Connor Southwell: Do City's new additions point to a change in approach?
- Credit: Archant
After Norwich City's relegation from the Premier League two seasons ago, an inquest was opened into what exactly had fallen short in their pursuit for survival.
Stuart Webber had already had those conversations prior to Project Restart as he took long walks across the Norfolk coast. The verdict was that City didn't possess the required physicality, particularly in midfield, to compete and that Daniel Farke wasn't provided with the tools to make subtle tactical tweaks which are often so pivotal in the top-flight.
There were other conclusions. Webber made those public in an interview last summer.
Inside the camp, the message was clear; bottle up this feeling and work as hard as humanly possible to ensure it never returns.
Regret is perhaps the overriding reflection of their recruitment last time around. City set a high bar for the profile of player they wanted to recruit, only for finance or convincing players to sign proving an issue.
Investment in new technology that allows them to recruit players based on physical data will help discover players who are ready to impact the Premier League. That doesn't just mean size or power, but also consistency of sprints and stamina amongst a host of other things.
There is a school of thought inside Colney that their best outfield performers two years ago were those that possessed pace.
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This summer, both Webber and head of recruitment Kieran Scott have attempted to correct their own perceived shortcomings in 2019/20. Four are already in the building with plenty more still to arrive.
All are geared towards ensuring City make a better fist of it this time around.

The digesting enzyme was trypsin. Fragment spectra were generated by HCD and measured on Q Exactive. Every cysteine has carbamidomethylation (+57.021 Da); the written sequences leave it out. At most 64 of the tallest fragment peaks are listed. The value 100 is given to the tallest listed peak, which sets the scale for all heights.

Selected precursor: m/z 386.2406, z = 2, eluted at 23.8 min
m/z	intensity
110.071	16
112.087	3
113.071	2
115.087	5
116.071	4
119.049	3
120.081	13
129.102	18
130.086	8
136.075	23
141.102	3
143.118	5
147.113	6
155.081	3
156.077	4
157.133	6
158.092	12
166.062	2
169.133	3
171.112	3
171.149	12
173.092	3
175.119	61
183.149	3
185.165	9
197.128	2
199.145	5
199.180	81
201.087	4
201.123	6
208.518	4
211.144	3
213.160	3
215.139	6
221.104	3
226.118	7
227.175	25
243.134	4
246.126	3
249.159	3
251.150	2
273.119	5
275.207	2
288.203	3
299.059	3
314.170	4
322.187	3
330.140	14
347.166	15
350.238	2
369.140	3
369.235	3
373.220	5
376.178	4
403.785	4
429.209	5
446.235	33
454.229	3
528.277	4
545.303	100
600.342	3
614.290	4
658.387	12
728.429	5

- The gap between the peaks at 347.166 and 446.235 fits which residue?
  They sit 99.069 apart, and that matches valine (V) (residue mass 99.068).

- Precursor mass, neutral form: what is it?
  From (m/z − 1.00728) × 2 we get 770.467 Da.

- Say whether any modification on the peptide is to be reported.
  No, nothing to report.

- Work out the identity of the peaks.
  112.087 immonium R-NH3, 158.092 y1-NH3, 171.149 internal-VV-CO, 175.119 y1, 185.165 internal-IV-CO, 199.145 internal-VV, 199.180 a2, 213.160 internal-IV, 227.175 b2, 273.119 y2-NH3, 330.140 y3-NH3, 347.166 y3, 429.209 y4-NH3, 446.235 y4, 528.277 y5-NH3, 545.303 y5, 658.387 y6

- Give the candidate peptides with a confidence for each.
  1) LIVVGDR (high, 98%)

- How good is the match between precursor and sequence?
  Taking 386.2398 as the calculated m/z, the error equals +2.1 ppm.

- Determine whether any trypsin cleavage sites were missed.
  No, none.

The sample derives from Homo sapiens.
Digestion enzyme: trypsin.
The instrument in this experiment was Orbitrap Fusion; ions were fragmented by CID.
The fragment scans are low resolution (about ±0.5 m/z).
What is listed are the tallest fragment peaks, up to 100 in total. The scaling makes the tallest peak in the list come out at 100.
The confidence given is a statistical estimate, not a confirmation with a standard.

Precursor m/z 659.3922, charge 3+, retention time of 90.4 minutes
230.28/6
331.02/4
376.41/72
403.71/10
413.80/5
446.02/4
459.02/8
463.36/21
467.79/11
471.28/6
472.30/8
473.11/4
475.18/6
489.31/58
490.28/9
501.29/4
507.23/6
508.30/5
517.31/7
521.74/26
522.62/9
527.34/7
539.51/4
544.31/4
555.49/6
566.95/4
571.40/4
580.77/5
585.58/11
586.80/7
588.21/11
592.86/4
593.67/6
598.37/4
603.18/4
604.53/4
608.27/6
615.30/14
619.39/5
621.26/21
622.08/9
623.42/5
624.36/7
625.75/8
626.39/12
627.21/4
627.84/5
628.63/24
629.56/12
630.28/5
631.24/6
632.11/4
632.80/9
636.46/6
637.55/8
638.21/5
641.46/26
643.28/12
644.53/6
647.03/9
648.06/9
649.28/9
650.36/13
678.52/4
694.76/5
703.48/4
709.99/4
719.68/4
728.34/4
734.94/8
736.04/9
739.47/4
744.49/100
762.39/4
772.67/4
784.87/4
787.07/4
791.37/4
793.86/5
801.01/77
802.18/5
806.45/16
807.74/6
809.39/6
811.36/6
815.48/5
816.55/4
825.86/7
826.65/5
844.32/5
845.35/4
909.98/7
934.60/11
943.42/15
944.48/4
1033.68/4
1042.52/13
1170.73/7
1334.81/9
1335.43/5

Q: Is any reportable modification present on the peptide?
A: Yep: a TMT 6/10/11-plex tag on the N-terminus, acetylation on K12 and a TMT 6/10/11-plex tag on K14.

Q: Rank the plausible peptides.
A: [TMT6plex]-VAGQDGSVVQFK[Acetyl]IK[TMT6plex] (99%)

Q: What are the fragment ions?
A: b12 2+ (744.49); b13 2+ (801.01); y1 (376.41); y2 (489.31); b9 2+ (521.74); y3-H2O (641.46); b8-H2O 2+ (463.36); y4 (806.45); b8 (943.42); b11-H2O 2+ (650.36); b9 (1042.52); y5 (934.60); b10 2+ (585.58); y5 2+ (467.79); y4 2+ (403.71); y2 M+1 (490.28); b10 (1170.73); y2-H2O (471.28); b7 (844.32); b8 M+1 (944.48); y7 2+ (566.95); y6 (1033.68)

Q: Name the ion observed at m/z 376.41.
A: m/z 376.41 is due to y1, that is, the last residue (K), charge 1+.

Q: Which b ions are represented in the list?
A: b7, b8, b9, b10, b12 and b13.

Farke isn't a coach wedded to base formations or shapes. Instead, he is a coach who favours principles of play over particular tactical systems.
What that does mean is that, as a coach, he requires options that offer the flexibility to adapt in games should that initial shape get tweaked. Last season, City dominated with a 4-2-3-1 base formation, although when the full-backs pushed on and Oliver Skipp dropped back to protect the space vacated in order to control opposition counter attacks, it was more fluid than that.
The Premier League does require a different approach. In the vast majority of fixtures, City aren't going to be the side dominating the ball or orchestrating the play.
That said, City's boss won't radically move away from his desire for City to play their way out of trouble or to attack teams at every opportunity. But their signings this summer do suggest a change in tact.
Milot Rashica, who arrived from Werder Bremen as their first addition of the window, was described by many as a replacement for Emi Buendia. The two are not like-for-like footballers. The Argentine wants to get on the ball to create chances for himself and his colleagues.
The Kosovan is a player who wants to run onto those passes. Who wants to drive at defenders in one versus one situations. Somebody who drifts inside and exploits the space behind the defence rather than looking for pockets in deeper areas of the pitch.
Rashica is an option that suggests a counter attacking style of play. He is a ball carrier rather than a creator. Somebody who uses his pace rather than technique to unlock defenders. That doesn't suggest he cannot make those passes, just that it happens at a lower frequency than Buendia.